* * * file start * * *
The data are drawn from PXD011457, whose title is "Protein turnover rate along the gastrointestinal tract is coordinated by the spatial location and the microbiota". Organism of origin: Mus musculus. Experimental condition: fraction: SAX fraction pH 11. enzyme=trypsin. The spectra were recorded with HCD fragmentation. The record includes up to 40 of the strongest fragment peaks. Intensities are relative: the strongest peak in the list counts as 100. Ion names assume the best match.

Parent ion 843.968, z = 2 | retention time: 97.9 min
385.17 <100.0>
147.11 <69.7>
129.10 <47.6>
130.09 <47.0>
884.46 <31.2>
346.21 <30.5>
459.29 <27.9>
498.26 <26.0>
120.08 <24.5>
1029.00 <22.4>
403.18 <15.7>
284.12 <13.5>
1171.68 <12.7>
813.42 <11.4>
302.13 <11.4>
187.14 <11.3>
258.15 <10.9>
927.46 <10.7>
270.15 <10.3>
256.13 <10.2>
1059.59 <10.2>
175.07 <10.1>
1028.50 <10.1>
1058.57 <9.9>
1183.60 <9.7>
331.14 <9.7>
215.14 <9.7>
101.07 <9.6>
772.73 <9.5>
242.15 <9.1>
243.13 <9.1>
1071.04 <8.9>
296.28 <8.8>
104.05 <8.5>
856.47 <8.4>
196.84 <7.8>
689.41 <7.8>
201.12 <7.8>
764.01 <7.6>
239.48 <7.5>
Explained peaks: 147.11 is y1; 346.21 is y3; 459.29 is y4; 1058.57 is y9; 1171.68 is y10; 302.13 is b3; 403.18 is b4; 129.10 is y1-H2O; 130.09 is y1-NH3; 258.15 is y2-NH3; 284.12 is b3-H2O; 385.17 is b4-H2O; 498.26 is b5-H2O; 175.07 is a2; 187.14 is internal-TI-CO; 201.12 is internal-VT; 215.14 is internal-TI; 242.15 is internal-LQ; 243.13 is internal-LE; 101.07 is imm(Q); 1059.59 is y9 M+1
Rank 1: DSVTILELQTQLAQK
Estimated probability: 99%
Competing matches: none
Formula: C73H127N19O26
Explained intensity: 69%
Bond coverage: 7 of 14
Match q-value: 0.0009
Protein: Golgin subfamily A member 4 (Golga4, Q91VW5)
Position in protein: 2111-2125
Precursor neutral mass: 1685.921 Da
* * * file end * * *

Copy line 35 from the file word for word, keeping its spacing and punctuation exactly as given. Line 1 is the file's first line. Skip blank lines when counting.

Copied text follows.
296.28 <8.8>